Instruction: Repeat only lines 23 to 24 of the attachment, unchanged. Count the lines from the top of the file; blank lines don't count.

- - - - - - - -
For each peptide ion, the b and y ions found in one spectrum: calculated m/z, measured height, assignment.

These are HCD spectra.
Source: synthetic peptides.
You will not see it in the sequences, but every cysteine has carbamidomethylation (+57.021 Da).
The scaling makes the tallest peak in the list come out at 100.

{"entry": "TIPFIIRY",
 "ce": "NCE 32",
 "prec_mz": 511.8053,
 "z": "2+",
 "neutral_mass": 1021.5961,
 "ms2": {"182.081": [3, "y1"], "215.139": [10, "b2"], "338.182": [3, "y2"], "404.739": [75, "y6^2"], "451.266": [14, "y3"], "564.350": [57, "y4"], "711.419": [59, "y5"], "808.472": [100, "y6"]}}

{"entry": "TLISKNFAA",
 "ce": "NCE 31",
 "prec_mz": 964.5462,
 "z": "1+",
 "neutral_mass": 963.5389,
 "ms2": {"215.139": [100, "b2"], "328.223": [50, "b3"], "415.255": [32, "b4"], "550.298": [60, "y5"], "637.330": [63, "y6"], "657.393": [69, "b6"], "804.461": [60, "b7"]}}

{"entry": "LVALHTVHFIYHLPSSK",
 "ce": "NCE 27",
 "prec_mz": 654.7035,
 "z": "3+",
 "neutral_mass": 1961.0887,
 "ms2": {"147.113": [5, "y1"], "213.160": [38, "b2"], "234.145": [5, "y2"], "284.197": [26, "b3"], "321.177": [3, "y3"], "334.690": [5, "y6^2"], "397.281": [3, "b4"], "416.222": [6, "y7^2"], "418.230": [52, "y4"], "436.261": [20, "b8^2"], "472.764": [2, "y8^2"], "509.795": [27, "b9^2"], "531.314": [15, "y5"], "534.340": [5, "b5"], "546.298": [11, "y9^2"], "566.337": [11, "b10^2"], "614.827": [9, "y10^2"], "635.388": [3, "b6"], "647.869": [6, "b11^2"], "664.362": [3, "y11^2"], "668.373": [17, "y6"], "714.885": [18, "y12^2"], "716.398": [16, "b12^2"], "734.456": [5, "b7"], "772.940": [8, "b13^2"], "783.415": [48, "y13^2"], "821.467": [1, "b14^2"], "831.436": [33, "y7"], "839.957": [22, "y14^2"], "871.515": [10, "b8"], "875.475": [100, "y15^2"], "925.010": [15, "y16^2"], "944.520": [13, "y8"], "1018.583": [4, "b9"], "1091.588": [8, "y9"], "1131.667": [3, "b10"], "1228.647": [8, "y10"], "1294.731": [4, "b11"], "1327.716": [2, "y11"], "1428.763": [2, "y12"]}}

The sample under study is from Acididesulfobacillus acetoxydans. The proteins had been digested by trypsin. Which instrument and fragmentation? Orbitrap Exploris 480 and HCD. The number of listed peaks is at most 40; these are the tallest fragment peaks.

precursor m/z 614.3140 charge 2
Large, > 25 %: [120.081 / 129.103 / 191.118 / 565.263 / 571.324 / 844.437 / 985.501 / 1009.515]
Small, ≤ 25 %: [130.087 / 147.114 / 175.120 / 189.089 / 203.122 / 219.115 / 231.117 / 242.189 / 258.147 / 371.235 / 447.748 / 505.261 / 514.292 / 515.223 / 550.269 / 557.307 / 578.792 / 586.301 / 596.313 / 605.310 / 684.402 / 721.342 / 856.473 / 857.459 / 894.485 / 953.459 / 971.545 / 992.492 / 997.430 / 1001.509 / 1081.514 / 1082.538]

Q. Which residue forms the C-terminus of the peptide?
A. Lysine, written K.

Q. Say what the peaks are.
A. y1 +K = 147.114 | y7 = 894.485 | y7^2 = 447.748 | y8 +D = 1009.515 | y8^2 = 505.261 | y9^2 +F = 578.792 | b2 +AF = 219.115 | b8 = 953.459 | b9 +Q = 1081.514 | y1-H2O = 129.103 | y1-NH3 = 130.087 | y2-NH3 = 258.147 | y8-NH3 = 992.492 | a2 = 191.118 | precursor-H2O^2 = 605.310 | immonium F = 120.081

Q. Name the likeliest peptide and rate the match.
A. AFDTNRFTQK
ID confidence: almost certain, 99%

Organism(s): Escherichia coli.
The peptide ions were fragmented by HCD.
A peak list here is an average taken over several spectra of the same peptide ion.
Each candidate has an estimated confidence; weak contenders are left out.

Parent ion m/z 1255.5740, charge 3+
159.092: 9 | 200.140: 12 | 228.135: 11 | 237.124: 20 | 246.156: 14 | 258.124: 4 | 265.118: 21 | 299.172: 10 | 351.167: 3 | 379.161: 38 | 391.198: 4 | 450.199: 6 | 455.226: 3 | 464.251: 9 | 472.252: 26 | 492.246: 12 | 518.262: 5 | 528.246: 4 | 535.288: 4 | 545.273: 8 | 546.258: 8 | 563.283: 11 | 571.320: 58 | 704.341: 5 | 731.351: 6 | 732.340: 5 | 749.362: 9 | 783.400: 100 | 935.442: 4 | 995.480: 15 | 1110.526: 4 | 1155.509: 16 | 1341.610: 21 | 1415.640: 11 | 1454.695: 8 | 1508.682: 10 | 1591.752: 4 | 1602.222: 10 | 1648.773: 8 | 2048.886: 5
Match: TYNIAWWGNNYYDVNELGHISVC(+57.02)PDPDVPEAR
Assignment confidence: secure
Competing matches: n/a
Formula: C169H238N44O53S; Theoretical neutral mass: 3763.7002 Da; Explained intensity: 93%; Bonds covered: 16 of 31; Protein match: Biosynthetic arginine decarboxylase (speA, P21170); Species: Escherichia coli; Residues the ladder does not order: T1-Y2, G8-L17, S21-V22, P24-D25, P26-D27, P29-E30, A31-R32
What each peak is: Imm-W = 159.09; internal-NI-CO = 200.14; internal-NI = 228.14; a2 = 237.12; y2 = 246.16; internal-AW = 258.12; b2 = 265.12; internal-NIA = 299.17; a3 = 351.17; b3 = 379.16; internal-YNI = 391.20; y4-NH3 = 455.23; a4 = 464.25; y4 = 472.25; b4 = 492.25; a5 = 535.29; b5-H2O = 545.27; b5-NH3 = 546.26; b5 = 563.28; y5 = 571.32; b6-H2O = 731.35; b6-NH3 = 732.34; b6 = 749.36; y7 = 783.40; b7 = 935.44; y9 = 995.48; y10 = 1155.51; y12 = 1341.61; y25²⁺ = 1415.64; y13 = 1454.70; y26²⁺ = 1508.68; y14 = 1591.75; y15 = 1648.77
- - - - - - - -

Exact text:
 "ms2": {"147.113": [5, "y1"], "213.160": [38, "b2"], "234.145": [5, "y2"], "284.197": [26, "b3"], "321.177": [3, "y3"], "334.690": [5, "y6^2"], "397.281": [3, "b4"], "416.222": [6, "y7^2"], "418.230": [52, "y4"], "436.261": [20, "b8^2"], "472.764": [2, "y8^2"], "509.795": [27, "b9^2"], "531.314": [15, "y5"], "534.340": [5, "b5"], "546.298": [11, "y9^2"], "566.337": [11, "b10^2"], "614.827": [9, "y10^2"], "635.388": [3, "b6"], "647.869": [6, "b11^2"], "664.362": [3, "y11^2"], "668.373": [17, "y6"], "714.885": [18, "y12^2"], "716.398": [16, "b12^2"], "734.456": [5, "b7"], "772.940": [8, "b13^2"], "783.415": [48, "y13^2"], "821.467": [1, "b14^2"], "831.436": [33, "y7"], "839.957": [22, "y14^2"], "871.515": [10, "b8"], "875.475": [100, "y15^2"], "925.010": [15, "y16^2"], "944.520": [13, "y8"], "1018.583": [4, "b9"], "1091.588": [8, "y9"], "1131.667": [3, "b10"], "1228.647": [8, "y10"], "1294.731": [4, "b11"], "1327.716": [2, "y11"], "1428.763": [2, "y12"]}}

The sample under study is from Acididesulfobacillus acetoxydans. The proteins had been digested by trypsin. Which instrument and fragmentation? Orbitrap Exploris 480 and HCD. The number of listed peaks is at most 40; these are the tallest fragment peaks.